Measurement and Control
To effectively manage rainwater utilization, it is important to know how much water remains in storage. The more sophisticated systems can manage backup and other rainwater system functions by operating valves and pumps in response to the measured water level.
Mechanical Water Level Indicators mount directly into a hole in the top of surface storage tanks. A weighted float hung from a nylon cord rises and falls with the water level, causing a pointer to spin and accurately display the water level from 0- 100″. Calibration is quick and simple: the cover is opened and the indicator ring is rotated to set the zero point. Its ultra-low cost makes it practical for the smallest tanks.
Pneumatic Water Level Indicators is the least expensive remote-reading system. It can be mounted up to 150ft from the tank and will accurately display the water level from 0 to 100% by measuring water pressure. The dial gauge must be mounted in a dry location, calibrated to the tank depth (up to 8 feet of water), and zeroed. Pulling a knob at the bottom of the gauge operates an internal air pump that clears any water in the hose and the tank probe. The water in the tank then exerts pressure on the air within the hose and probe in proportion to the water depth, which is displayed on the gauge.
This device is inexpensive enough to be affordable for any rainwater system and can measure in spaces with internal obstructions, including modular underground tanks where electronic devices require expensive pressure sensors to give accurate measurements.
Wireless Ultrasonic Water Level Indicators use a directed ultrasonic beam to determine the water level in a rainwater tank and then transmits the data without wires to a display unit located in a building up to 1000 feet away. The water level is displayed as a series of eight lights, each representing approximately one-eighth of the tank height. Unlike more primitive ultrasonic devices, this unit features a high-power transmitter design that is unaffected by condensation plus sophisticated electronic circuitry to eliminate stray signals, preserve battery life, and warn of problems such as rapid water loss possibly caused by a leaking tank. The direction of the ultrasonic signal can also be adjusted to provide accurate results with domed tanks.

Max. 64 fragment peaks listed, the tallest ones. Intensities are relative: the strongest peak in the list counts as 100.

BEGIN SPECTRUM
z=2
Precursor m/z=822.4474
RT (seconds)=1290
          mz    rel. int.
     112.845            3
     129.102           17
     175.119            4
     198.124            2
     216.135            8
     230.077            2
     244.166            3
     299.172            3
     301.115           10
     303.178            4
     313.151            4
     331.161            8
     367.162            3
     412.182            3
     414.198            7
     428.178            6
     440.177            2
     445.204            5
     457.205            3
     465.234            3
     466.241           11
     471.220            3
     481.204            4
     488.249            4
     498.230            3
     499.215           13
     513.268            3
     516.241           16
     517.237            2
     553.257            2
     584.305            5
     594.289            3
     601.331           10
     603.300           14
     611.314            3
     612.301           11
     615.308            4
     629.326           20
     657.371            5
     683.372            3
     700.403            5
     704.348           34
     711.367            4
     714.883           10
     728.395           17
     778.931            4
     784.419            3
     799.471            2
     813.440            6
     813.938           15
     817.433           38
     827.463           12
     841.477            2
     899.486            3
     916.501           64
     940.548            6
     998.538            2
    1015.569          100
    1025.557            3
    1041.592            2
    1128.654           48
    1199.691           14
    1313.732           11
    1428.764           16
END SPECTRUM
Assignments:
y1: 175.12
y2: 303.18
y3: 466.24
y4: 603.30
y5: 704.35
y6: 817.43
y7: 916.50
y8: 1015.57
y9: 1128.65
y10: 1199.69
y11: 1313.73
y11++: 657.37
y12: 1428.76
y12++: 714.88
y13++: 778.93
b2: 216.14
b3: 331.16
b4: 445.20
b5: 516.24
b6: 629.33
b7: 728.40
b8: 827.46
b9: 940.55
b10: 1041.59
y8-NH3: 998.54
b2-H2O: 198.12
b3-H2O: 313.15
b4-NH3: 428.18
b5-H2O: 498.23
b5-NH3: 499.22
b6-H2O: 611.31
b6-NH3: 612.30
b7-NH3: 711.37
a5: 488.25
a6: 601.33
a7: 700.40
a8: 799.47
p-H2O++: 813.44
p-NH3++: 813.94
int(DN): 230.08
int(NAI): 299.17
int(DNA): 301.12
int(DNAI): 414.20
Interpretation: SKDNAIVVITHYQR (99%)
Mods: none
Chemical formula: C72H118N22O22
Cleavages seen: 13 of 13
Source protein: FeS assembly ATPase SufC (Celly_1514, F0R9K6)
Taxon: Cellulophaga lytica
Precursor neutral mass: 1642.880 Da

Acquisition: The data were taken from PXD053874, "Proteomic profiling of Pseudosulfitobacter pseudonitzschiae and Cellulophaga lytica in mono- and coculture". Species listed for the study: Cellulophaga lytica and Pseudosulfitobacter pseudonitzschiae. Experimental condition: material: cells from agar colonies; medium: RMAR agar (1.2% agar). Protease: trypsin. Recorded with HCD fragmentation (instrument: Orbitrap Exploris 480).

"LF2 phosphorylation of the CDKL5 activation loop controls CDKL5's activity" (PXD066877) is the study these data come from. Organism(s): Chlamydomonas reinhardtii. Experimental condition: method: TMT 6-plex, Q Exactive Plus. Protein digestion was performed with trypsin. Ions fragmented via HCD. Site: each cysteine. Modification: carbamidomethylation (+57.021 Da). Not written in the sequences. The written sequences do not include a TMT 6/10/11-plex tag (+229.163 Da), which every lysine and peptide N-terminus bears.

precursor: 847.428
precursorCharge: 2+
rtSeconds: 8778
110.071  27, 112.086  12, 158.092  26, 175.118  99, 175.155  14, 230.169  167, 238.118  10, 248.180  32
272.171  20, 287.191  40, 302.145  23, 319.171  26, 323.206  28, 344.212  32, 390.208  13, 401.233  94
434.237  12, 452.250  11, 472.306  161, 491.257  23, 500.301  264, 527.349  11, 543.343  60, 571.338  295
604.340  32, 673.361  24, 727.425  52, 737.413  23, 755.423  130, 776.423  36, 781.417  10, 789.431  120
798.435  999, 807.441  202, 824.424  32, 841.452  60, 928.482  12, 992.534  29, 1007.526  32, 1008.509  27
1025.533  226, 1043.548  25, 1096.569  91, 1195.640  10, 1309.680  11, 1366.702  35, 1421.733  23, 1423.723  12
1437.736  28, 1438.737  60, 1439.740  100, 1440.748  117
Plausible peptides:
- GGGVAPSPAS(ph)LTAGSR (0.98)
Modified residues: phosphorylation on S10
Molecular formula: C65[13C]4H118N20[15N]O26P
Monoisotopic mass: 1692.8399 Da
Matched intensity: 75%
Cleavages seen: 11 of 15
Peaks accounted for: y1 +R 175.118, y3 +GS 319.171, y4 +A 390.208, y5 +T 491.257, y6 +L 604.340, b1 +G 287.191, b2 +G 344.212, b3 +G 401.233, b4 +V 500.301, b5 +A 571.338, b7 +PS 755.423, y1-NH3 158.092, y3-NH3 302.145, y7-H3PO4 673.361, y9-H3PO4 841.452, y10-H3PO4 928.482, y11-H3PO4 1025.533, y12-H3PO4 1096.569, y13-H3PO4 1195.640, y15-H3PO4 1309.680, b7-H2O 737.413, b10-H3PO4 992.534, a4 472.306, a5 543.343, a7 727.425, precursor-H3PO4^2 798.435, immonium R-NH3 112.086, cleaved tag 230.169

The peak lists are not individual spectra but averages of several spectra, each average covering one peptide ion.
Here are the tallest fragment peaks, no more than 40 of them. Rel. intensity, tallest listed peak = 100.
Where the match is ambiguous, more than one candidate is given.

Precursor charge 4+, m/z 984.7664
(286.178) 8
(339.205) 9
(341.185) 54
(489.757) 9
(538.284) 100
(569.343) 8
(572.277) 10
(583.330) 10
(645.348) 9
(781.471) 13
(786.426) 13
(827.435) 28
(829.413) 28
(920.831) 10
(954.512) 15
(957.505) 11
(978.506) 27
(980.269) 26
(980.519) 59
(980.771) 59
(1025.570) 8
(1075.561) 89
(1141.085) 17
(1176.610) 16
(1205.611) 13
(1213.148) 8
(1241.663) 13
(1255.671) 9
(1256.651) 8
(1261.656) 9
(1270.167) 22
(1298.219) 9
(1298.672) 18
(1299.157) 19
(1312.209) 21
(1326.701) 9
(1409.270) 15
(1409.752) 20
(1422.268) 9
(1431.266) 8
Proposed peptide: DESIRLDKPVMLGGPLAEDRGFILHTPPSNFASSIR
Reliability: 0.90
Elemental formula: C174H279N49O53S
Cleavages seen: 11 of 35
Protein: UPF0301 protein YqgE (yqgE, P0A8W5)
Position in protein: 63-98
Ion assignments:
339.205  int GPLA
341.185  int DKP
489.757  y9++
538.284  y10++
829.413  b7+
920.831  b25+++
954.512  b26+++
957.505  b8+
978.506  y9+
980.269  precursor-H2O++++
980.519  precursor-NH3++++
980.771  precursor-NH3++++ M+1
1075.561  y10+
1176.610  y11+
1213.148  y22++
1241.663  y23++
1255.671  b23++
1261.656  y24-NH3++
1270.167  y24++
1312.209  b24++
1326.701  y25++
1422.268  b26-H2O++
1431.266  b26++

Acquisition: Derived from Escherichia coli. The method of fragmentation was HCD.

Digital Water Level Indicator is an electronic device that accurately displays the water level in a rainwater tank from 0 to 100% using a radio frequency cable sensor that hangs in any open plastic or concrete tank. Due to the possibility of radio-frequency interference, this device is not recommended for use in steel tanks or modular underground tanks.
When it’s not necessary to know exactly how much water is in a rainwater tank, float switches can be used to operate a pump, valve, or other electrical device at a pre-set level.
(Adapted from white paper by Conservation Technology)